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Chinese vice finance minister: Global economy challenged by uncertainty about Trump, Fed

Uncertainties about President Donald Trump and the Federal Reserve are major challenges for the global economy, according to a top Chinese official.

Speaking with CNBC, Chinese Vice Finance Minister Zhu Guangyao said he views questions about the U.S. as some of the primary drivers of worldwide economic doubt.

"Internationally, I think the big challenge is uncertainty. So I see some uncertainty firstly is the Trump administration economic policy, that is, what will happen and what impact to the US economy and the global economy," he said.

"Second uncertainty certainly is the Federal Reserve: How they will make the decision for interest rates. And the most challenging situation is anti-trade and some (cases happening) with geopolitical risk."

Zhu said the Chinese government is focused on maintaining communication between itself and the U.S. administration. That's why, he said, the February call between Trump and Chinese President Xi Jinping — in which the U.S. leader agreed to honor the "One China" policy — was "very important."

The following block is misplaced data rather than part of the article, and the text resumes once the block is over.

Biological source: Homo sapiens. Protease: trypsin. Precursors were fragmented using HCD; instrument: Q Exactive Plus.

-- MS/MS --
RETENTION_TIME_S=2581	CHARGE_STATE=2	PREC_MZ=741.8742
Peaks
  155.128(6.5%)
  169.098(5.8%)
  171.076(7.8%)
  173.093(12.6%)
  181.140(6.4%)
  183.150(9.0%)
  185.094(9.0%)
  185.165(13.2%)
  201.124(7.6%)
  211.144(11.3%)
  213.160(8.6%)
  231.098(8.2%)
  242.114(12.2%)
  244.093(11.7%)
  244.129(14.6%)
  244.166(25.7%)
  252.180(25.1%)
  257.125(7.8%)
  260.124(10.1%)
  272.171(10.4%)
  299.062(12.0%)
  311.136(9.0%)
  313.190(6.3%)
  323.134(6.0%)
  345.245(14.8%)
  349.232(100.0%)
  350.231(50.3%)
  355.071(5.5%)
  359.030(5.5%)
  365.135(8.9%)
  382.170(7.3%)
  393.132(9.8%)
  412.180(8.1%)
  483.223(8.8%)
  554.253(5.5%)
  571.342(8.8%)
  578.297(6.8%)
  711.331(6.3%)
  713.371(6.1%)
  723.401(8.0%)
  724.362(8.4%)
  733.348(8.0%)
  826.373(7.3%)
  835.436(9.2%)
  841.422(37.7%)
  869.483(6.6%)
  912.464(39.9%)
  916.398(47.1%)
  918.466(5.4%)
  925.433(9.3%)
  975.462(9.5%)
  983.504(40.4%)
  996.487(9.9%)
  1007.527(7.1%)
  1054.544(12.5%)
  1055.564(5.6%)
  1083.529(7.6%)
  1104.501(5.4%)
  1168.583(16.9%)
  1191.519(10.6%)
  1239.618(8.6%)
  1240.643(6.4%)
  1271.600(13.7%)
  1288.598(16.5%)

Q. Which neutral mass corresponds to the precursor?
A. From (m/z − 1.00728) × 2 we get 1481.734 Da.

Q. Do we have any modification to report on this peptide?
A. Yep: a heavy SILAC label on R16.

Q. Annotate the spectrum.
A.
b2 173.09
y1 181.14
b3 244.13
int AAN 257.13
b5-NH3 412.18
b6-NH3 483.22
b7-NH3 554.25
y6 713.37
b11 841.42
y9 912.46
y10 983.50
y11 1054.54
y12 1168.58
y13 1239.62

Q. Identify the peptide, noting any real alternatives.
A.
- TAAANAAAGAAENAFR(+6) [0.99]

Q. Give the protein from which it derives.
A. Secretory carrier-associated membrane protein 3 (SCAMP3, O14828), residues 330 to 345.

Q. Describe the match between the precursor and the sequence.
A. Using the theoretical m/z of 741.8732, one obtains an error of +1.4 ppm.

As for Trump's threats to officially label China a currency manipulator, Zhu struck a neutral tone.

"We hope that (judgment about a manipulator label) should be based on reality and also the U.S. Treasury has their three conditions. They have their judgment. We have our judgment. We keep very close communications day by day," he said.

This picture taken on March 2, 2017 shows a man searching rubbish bins in front of an news stand advertising a Chinese newspaper with the front page photo of U.S. President Donald Trump.
Johannes Eisele | AFP | Getty Images
This picture taken on March 2, 2017 shows a man searching rubbish bins in front of an news stand advertising a Chinese newspaper with the front page photo of U.S. President Donald Trump.

Speaking with CNBC last month, U.S. Treasury Secretary Steven Mnuchin touched on that question of judgment: "We have a process within Treasury where we go through and look at currency manipulation across the board," Mnuchin said. "And we'll go through that process."

"We'll do that as we have in the past, and we're not making any judgments until we continue that process," the Treasury secretary added.

According to rules adopted during Barack Obama's administration, China would need to meet three standards to officially be deemed a currency manipulator:

  1. A significant bilateral trade surplus with the United States is larger than $20 billion
  2. A material current account surplus is larger than 3.0 percent of GDP
  3. Persistent, one‐sided intervention includes net purchases of foreign currency, conducted repeatedly, totaling in excess of 2 percent of an economy's GDP over a 12 month period.

Addressing the issue of trade, Zhu said it was "unreasonable" to blame China for the rise of protectionism and anti-trade sentiment in parts of the U.S. and Europe. International trade, he said, "benefits both sides."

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